As you can see, I now work in the most comfortable position, which is to go with the natural direction of my thumb and sew horizontally, rather than vertically.

There are various reasons why this way works better for me, quite apart from it simply feeling more natural. 

As things had picked-up, I continued with the Peony.

Stage 1

Long & Short Stitch Red Flower WIP

So working similarly, because Satin Stitch and L&S are virtually one and the same, I applied exactly the same principles to my L&S areas and quickly completed several red petals. 

Then I moved on to making a tiny, Cretan stitch sepal.  This was pulled out eventually because it proved to be too cramped and ‘busy’ in texture. 

I decided then to split the plies once more and make the 2 smaller leaves with Fishbone Stitch and the larger ones with L&S.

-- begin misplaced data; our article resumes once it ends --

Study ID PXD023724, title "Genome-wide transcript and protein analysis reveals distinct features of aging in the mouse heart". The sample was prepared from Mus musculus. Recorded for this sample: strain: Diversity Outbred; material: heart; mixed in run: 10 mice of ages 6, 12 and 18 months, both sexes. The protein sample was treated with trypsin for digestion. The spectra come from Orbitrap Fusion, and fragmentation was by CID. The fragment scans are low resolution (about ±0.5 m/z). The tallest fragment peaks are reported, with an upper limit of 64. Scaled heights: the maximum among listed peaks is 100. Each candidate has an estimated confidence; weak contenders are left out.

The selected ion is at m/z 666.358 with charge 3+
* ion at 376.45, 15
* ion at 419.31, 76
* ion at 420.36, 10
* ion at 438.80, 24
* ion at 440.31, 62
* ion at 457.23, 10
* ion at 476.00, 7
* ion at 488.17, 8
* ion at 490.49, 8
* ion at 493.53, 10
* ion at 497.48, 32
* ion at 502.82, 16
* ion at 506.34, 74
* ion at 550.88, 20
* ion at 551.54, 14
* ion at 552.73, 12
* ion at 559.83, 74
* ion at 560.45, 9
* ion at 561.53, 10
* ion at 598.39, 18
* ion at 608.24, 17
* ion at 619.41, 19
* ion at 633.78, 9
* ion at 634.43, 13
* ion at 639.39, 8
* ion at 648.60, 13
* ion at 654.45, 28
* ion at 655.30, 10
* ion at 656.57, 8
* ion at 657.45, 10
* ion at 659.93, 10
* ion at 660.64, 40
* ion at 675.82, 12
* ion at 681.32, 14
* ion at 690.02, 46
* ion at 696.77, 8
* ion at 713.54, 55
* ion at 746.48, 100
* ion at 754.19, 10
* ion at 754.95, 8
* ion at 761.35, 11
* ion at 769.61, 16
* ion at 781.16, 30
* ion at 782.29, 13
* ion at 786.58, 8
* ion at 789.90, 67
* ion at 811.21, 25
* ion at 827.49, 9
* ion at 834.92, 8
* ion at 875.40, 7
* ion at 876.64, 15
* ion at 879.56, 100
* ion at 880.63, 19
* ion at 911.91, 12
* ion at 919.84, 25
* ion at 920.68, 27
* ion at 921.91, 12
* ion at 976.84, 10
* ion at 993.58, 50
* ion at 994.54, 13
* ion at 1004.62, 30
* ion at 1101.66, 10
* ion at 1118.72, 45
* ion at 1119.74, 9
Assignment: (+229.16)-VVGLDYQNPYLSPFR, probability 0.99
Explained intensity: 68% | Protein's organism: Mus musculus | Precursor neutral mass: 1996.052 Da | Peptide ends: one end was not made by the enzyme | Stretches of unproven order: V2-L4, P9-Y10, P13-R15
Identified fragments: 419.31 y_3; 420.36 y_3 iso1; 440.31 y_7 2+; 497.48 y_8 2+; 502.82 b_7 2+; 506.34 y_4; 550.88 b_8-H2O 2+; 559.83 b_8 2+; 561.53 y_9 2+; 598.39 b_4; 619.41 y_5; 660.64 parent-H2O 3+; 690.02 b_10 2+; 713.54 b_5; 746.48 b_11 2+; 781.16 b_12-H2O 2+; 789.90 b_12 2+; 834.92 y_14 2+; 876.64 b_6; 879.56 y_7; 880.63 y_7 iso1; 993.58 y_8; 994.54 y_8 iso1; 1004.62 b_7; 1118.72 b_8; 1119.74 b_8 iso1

Cretan stitch sepal


Long & Short Stitch leaves

The stalk incidentally, is made with Wheat Stitch.  This is described in FFE and is a very neat way to produce what looks like a very orderly chain stitch band but is compiled of 2 separate lines of stitching. 

Peony 1


Gotta go ppl !

P.S.  I have great news about The Bag – I have finally found a silk supplier that has filament silk that really ‘glows’, is a reasonable price, and is processed less than 10 miles away!



  1. I have been having my own struggle with LSS this year. I am currently working my way through an on-line course taught by Trish Burr. Something in her notes really helped me. I've always thought that LSS is a misnomer. Trish agrees and suggests that you think of it as Staggered Satin Stitch. That makes much more sense to me :-)

  2. Me too, nicely put, thanks.

    TB is wonderful and auto-didactic!